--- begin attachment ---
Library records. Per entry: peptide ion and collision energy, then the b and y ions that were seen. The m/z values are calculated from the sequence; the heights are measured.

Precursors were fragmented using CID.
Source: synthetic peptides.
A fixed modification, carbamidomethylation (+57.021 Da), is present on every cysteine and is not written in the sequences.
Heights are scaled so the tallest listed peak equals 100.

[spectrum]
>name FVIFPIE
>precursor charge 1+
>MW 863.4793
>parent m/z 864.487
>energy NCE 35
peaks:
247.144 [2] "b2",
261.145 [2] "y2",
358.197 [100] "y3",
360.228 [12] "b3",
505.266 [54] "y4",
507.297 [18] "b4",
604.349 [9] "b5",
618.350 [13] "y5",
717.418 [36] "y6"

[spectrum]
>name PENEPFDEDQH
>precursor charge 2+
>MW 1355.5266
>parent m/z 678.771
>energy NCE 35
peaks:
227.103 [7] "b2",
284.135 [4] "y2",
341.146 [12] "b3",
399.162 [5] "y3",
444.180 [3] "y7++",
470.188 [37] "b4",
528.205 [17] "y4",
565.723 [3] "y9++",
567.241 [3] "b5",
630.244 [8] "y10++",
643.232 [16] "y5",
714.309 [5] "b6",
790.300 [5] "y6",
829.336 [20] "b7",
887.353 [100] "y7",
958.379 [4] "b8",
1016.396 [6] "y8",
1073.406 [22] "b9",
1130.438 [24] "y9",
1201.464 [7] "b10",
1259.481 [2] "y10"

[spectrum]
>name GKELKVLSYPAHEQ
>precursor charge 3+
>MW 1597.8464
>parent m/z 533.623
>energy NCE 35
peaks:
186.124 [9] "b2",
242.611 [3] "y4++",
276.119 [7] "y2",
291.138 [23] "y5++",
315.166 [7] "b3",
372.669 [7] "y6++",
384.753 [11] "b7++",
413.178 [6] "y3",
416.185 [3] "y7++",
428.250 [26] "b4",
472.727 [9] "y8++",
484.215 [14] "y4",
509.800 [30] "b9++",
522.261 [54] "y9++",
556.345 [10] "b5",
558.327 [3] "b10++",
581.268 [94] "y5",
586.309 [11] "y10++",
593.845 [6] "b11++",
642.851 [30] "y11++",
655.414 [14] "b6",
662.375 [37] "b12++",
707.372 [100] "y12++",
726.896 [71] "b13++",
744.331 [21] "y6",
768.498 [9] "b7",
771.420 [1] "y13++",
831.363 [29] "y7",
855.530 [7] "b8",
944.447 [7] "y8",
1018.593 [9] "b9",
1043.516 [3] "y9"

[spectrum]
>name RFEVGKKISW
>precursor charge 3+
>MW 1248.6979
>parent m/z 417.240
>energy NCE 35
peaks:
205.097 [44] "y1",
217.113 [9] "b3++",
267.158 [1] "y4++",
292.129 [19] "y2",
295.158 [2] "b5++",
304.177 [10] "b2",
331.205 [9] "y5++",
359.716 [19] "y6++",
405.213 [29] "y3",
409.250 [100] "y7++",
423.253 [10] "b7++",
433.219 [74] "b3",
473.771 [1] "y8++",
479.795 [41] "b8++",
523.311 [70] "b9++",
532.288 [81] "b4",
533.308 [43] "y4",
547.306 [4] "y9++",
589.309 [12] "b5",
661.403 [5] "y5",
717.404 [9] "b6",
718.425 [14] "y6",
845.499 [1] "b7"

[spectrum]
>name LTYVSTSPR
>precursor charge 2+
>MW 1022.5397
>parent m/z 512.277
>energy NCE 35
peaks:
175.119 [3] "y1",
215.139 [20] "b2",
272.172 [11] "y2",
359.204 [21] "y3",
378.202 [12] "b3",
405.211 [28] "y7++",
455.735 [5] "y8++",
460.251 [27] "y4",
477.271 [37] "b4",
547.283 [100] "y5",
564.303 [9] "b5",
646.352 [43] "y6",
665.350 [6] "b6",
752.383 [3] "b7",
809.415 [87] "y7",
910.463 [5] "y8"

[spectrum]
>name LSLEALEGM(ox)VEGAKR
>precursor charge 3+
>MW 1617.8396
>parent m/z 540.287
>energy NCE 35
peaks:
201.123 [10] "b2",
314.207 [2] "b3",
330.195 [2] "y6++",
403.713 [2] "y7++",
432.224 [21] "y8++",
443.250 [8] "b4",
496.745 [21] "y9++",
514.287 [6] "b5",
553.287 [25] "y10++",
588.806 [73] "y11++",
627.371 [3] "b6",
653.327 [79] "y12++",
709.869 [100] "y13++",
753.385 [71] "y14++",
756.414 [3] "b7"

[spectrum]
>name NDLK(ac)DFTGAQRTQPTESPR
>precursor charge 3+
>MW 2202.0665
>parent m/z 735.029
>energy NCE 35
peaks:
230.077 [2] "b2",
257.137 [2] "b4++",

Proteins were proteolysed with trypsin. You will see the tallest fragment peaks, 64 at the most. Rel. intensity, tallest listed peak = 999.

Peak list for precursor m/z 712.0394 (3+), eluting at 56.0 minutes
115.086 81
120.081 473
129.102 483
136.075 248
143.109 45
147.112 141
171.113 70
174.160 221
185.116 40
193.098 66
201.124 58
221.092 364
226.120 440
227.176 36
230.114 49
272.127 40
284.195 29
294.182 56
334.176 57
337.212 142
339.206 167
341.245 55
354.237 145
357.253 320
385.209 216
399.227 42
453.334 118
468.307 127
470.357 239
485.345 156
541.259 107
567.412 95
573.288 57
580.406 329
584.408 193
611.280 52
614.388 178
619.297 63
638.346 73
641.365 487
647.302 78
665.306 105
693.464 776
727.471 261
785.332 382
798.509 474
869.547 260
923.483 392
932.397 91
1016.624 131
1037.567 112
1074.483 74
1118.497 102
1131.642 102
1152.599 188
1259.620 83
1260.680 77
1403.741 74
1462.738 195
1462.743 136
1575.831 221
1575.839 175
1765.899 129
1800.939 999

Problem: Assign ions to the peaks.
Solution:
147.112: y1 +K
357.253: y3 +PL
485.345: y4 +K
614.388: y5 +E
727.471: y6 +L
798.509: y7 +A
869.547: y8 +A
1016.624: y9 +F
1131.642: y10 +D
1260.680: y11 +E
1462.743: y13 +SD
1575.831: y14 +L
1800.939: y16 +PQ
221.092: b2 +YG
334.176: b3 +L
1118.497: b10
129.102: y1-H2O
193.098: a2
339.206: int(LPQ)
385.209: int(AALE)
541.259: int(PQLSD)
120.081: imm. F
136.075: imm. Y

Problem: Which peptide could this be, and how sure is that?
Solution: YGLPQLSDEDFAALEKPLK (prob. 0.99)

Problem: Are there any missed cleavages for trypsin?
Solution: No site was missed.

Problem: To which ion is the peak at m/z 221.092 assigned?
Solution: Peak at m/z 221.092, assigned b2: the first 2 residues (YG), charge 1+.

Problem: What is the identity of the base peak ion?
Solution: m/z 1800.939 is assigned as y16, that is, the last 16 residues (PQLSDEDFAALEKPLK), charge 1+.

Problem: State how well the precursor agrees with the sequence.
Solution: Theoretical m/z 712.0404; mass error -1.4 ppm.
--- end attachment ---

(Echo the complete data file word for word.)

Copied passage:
Library records. Per entry: peptide ion and collision energy, then the b and y ions that were seen. The m/z values are calculated from the sequence; the heights are measured.

Precursors were fragmented using CID.
Source: synthetic peptides.
A fixed modification, carbamidomethylation (+57.021 Da), is present on every cysteine and is not written in the sequences.
Heights are scaled so the tallest listed peak equals 100.

[spectrum]
>name FVIFPIE
>precursor charge 1+
>MW 863.4793
>parent m/z 864.487
>energy NCE 35
peaks:
247.144 [2] "b2",
261.145 [2] "y2",
358.197 [100] "y3",
360.228 [12] "b3",
505.266 [54] "y4",
507.297 [18] "b4",
604.349 [9] "b5",
618.350 [13] "y5",
717.418 [36] "y6"

[spectrum]
>name PENEPFDEDQH
>precursor charge 2+
>MW 1355.5266
>parent m/z 678.771
>energy NCE 35
peaks:
227.103 [7] "b2",
284.135 [4] "y2",
341.146 [12] "b3",
399.162 [5] "y3",
444.180 [3] "y7++",
470.188 [37] "b4",
528.205 [17] "y4",
565.723 [3] "y9++",
567.241 [3] "b5",
630.244 [8] "y10++",
643.232 [16] "y5",
714.309 [5] "b6",
790.300 [5] "y6",
829.336 [20] "b7",
887.353 [100] "y7",
958.379 [4] "b8",
1016.396 [6] "y8",
1073.406 [22] "b9",
1130.438 [24] "y9",
1201.464 [7] "b10",
1259.481 [2] "y10"

[spectrum]
>name GKELKVLSYPAHEQ
>precursor charge 3+
>MW 1597.8464
>parent m/z 533.623
>energy NCE 35
peaks:
186.124 [9] "b2",
242.611 [3] "y4++",
276.119 [7] "y2",
291.138 [23] "y5++",
315.166 [7] "b3",
372.669 [7] "y6++",
384.753 [11] "b7++",
413.178 [6] "y3",
416.185 [3] "y7++",
428.250 [26] "b4",
472.727 [9] "y8++",
484.215 [14] "y4",
509.800 [30] "b9++",
522.261 [54] "y9++",
556.345 [10] "b5",
558.327 [3] "b10++",
581.268 [94] "y5",
586.309 [11] "y10++",
593.845 [6] "b11++",
642.851 [30] "y11++",
655.414 [14] "b6",
662.375 [37] "b12++",
707.372 [100] "y12++",
726.896 [71] "b13++",
744.331 [21] "y6",
768.498 [9] "b7",
771.420 [1] "y13++",
831.363 [29] "y7",
855.530 [7] "b8",
944.447 [7] "y8",
1018.593 [9] "b9",
1043.516 [3] "y9"

[spectrum]
>name RFEVGKKISW
>precursor charge 3+
>MW 1248.6979
>parent m/z 417.240
>energy NCE 35
peaks:
205.097 [44] "y1",
217.113 [9] "b3++",
267.158 [1] "y4++",
292.129 [19] "y2",
295.158 [2] "b5++",
304.177 [10] "b2",
331.205 [9] "y5++",
359.716 [19] "y6++",
405.213 [29] "y3",
409.250 [100] "y7++",
423.253 [10] "b7++",
433.219 [74] "b3",
473.771 [1] "y8++",
479.795 [41] "b8++",
523.311 [70] "b9++",
532.288 [81] "b4",
533.308 [43] "y4",
547.306 [4] "y9++",
589.309 [12] "b5",
661.403 [5] "y5",
717.404 [9] "b6",
718.425 [14] "y6",
845.499 [1] "b7"

[spectrum]
>name LTYVSTSPR
>precursor charge 2+
>MW 1022.5397
>parent m/z 512.277
>energy NCE 35
peaks:
175.119 [3] "y1",
215.139 [20] "b2",
272.172 [11] "y2",
359.204 [21] "y3",
378.202 [12] "b3",
405.211 [28] "y7++",
455.735 [5] "y8++",
460.251 [27] "y4",
477.271 [37] "b4",
547.283 [100] "y5",
564.303 [9] "b5",
646.352 [43] "y6",
665.350 [6] "b6",
752.383 [3] "b7",
809.415 [87] "y7",
910.463 [5] "y8"

[spectrum]
>name LSLEALEGM(ox)VEGAKR
>precursor charge 3+
>MW 1617.8396
>parent m/z 540.287
>energy NCE 35
peaks:
201.123 [10] "b2",
314.207 [2] "b3",
330.195 [2] "y6++",
403.713 [2] "y7++",
432.224 [21] "y8++",
443.250 [8] "b4",
496.745 [21] "y9++",
514.287 [6] "b5",
553.287 [25] "y10++",
588.806 [73] "y11++",
627.371 [3] "b6",
653.327 [79] "y12++",
709.869 [100] "y13++",
753.385 [71] "y14++",
756.414 [3] "b7"

[spectrum]
>name NDLK(ac)DFTGAQRTQPTESPR
>precursor charge 3+
>MW 2202.0665
>parent m/z 735.029
>energy NCE 35
peaks:
230.077 [2] "b2",
257.137 [2] "b4++",

Proteins were proteolysed with trypsin. You will see the tallest fragment peaks, 64 at the most. Rel. intensity, tallest listed peak = 999.

Peak list for precursor m/z 712.0394 (3+), eluting at 56.0 minutes
115.086 81
120.081 473
129.102 483
136.075 248
143.109 45
147.112 141
171.113 70
174.160 221
185.116 40
193.098 66
201.124 58
221.092 364
226.120 440
227.176 36
230.114 49
272.127 40
284.195 29
294.182 56
334.176 57
337.212 142
339.206 167
341.245 55
354.237 145
357.253 320
385.209 216
399.227 42
453.334 118
468.307 127
470.357 239
485.345 156
541.259 107
567.412 95
573.288 57
580.406 329
584.408 193
611.280 52
614.388 178
619.297 63
638.346 73
641.365 487
647.302 78
665.306 105
693.464 776
727.471 261
785.332 382
798.509 474
869.547 260
923.483 392
932.397 91
1016.624 131
1037.567 112
1074.483 74
1118.497 102
1131.642 102
1152.599 188
1259.620 83
1260.680 77
1403.741 74
1462.738 195
1462.743 136
1575.831 221
1575.839 175
1765.899 129
1800.939 999

Problem: Assign ions to the peaks.
Solution:
147.112: y1 +K
357.253: y3 +PL
485.345: y4 +K
614.388: y5 +E
727.471: y6 +L
798.509: y7 +A
869.547: y8 +A
1016.624: y9 +F
1131.642: y10 +D
1260.680: y11 +E
1462.743: y13 +SD
1575.831: y14 +L
1800.939: y16 +PQ
221.092: b2 +YG
334.176: b3 +L
1118.497: b10
129.102: y1-H2O
193.098: a2
339.206: int(LPQ)
385.209: int(AALE)
541.259: int(PQLSD)
120.081: imm. F
136.075: imm. Y

Problem: Which peptide could this be, and how sure is that?
Solution: YGLPQLSDEDFAALEKPLK (prob. 0.99)

Problem: Are there any missed cleavages for trypsin?
Solution: No site was missed.

Problem: To which ion is the peak at m/z 221.092 assigned?
Solution: Peak at m/z 221.092, assigned b2: the first 2 residues (YG), charge 1+.

Problem: What is the identity of the base peak ion?
Solution: m/z 1800.939 is assigned as y16, that is, the last 16 residues (PQLSDEDFAALEKPLK), charge 1+.

Problem: State how well the precursor agrees with the sequence.
Solution: Theoretical m/z 712.0404; mass error -1.4 ppm.